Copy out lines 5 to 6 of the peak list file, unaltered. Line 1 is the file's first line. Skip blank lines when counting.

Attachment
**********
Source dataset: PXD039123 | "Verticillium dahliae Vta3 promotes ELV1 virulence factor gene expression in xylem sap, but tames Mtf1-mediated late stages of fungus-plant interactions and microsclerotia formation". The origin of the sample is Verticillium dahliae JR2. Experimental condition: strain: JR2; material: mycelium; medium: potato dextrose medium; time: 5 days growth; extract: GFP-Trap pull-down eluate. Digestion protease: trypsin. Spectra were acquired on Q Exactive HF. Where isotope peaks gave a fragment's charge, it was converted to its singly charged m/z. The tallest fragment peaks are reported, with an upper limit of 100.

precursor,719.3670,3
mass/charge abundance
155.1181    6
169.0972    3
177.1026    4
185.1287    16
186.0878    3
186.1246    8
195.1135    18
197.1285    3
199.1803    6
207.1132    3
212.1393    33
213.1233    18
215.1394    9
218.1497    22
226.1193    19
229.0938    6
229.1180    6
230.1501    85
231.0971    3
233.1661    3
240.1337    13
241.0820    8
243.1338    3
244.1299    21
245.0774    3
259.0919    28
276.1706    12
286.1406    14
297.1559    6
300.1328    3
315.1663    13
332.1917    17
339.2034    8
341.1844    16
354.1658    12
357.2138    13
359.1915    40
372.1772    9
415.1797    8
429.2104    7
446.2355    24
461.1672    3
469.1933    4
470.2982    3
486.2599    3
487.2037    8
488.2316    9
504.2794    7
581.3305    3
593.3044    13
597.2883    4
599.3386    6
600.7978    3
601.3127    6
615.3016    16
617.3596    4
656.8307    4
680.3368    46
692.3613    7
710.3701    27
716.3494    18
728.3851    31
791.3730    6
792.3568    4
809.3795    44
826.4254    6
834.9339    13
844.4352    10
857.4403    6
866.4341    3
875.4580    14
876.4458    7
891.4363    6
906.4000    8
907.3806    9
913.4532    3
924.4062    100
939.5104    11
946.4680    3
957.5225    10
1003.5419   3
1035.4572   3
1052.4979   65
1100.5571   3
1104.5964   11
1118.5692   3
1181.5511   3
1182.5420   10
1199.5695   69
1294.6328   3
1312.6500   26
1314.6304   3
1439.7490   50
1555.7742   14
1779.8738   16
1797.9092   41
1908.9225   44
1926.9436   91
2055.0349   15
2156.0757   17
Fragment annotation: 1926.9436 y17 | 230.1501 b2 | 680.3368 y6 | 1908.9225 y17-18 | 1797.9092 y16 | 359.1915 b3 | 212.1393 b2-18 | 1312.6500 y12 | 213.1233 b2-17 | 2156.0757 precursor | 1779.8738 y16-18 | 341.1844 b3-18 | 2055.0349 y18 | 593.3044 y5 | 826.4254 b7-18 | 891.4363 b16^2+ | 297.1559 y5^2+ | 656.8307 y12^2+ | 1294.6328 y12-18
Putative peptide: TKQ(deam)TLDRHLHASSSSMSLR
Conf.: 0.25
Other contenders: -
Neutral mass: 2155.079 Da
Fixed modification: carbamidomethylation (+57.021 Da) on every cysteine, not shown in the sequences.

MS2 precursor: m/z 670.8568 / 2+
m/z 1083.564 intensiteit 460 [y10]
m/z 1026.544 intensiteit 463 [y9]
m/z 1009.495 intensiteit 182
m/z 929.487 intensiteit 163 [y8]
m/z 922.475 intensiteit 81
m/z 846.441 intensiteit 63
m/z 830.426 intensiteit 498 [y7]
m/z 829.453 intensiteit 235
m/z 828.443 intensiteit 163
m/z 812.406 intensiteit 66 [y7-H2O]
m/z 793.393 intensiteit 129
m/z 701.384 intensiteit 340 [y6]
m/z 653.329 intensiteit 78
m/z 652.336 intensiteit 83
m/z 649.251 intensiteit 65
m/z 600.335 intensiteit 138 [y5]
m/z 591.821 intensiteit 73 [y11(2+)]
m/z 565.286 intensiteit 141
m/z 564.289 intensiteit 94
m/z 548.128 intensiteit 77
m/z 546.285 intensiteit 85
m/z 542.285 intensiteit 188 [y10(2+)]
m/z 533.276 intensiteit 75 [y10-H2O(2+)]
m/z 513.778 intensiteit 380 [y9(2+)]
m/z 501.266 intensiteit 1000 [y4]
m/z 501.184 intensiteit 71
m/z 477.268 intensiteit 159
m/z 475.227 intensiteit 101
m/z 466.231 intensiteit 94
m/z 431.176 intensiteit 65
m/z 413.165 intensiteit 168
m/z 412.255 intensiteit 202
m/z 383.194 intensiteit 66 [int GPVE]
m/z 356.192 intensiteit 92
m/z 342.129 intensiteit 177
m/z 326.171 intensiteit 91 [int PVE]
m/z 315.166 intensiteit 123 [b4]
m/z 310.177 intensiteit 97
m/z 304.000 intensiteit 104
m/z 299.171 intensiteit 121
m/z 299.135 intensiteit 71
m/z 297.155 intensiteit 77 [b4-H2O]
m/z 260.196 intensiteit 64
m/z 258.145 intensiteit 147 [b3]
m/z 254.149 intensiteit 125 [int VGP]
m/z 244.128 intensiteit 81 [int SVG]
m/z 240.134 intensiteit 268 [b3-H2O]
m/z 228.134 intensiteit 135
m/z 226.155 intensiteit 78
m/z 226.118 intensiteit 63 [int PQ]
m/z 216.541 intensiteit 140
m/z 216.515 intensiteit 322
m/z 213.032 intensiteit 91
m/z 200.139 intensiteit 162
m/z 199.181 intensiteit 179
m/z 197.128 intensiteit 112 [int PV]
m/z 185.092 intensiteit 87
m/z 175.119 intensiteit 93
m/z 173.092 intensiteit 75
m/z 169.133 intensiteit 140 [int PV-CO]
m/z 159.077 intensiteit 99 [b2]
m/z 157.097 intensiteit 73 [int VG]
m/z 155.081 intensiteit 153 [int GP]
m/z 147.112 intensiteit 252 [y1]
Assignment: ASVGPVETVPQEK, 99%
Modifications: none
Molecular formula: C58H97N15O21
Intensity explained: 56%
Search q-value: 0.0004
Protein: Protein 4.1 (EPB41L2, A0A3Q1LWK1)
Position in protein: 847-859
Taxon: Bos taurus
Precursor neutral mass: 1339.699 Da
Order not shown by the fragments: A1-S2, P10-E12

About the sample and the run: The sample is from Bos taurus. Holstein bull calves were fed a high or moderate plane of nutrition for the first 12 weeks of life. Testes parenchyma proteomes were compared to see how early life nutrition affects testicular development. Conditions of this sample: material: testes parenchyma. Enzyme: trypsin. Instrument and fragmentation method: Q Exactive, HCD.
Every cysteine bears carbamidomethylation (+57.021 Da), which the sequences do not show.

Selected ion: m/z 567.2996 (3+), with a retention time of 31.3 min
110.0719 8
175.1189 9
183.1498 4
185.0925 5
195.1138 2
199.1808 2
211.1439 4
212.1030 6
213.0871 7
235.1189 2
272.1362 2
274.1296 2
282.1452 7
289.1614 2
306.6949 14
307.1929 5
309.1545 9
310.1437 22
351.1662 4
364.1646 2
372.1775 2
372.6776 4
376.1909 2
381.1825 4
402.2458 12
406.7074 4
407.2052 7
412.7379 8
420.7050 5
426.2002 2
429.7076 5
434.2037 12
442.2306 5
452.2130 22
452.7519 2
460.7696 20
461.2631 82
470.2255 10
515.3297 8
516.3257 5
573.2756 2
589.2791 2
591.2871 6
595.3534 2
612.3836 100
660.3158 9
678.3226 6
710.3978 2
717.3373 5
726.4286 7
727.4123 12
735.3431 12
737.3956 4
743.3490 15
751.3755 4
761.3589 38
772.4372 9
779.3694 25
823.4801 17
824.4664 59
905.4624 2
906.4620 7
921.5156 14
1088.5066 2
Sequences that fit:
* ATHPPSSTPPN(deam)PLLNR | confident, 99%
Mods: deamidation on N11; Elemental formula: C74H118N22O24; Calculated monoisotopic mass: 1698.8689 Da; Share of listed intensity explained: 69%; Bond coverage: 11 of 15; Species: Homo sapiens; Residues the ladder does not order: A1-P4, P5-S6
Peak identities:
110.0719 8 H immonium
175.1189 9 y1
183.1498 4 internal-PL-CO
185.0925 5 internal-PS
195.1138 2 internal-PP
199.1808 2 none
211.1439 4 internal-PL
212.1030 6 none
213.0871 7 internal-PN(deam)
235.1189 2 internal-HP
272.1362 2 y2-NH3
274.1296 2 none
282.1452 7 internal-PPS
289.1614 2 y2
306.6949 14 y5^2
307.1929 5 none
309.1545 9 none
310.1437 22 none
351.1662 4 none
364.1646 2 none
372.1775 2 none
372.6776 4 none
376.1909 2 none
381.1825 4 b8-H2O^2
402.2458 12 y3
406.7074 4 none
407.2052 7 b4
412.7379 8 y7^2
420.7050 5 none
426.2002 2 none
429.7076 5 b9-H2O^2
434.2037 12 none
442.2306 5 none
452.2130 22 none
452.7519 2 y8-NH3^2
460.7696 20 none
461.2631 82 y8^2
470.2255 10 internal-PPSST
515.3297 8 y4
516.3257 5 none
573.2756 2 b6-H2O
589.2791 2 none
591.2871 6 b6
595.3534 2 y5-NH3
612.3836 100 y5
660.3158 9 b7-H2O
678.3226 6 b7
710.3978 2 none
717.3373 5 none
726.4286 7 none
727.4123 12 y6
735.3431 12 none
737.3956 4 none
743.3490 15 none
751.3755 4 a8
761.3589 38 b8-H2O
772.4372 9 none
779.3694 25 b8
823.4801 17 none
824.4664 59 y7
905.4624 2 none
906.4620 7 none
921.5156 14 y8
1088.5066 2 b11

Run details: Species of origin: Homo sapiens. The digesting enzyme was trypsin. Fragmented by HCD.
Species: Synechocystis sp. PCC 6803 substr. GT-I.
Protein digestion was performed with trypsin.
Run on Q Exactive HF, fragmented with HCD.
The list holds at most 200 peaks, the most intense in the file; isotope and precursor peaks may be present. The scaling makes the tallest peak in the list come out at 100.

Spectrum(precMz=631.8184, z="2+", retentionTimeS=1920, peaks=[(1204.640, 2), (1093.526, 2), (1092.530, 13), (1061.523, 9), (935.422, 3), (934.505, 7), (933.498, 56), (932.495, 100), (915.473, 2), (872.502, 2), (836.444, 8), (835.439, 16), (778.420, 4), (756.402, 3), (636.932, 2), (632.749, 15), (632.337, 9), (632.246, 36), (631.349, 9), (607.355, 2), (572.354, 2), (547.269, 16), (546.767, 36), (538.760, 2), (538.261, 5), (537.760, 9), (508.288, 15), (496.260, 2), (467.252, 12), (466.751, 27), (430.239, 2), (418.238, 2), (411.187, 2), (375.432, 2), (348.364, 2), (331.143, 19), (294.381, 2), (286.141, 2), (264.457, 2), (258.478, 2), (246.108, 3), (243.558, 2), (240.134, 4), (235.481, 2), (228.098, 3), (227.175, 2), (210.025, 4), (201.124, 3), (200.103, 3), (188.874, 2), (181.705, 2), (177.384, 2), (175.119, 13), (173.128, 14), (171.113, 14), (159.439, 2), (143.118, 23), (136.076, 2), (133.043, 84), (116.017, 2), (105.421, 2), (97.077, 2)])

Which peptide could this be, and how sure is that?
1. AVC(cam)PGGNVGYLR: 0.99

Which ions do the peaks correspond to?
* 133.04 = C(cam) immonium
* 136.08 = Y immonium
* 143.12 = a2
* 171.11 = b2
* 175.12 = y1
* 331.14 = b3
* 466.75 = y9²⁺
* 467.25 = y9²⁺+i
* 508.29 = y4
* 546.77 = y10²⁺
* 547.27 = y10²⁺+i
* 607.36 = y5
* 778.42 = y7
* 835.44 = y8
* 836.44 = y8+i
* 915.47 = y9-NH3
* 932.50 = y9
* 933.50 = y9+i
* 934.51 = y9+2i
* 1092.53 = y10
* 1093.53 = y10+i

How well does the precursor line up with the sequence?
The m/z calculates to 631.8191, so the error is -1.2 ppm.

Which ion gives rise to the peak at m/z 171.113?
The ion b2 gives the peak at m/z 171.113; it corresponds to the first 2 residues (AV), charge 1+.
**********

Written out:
169.0972    3
177.1026    4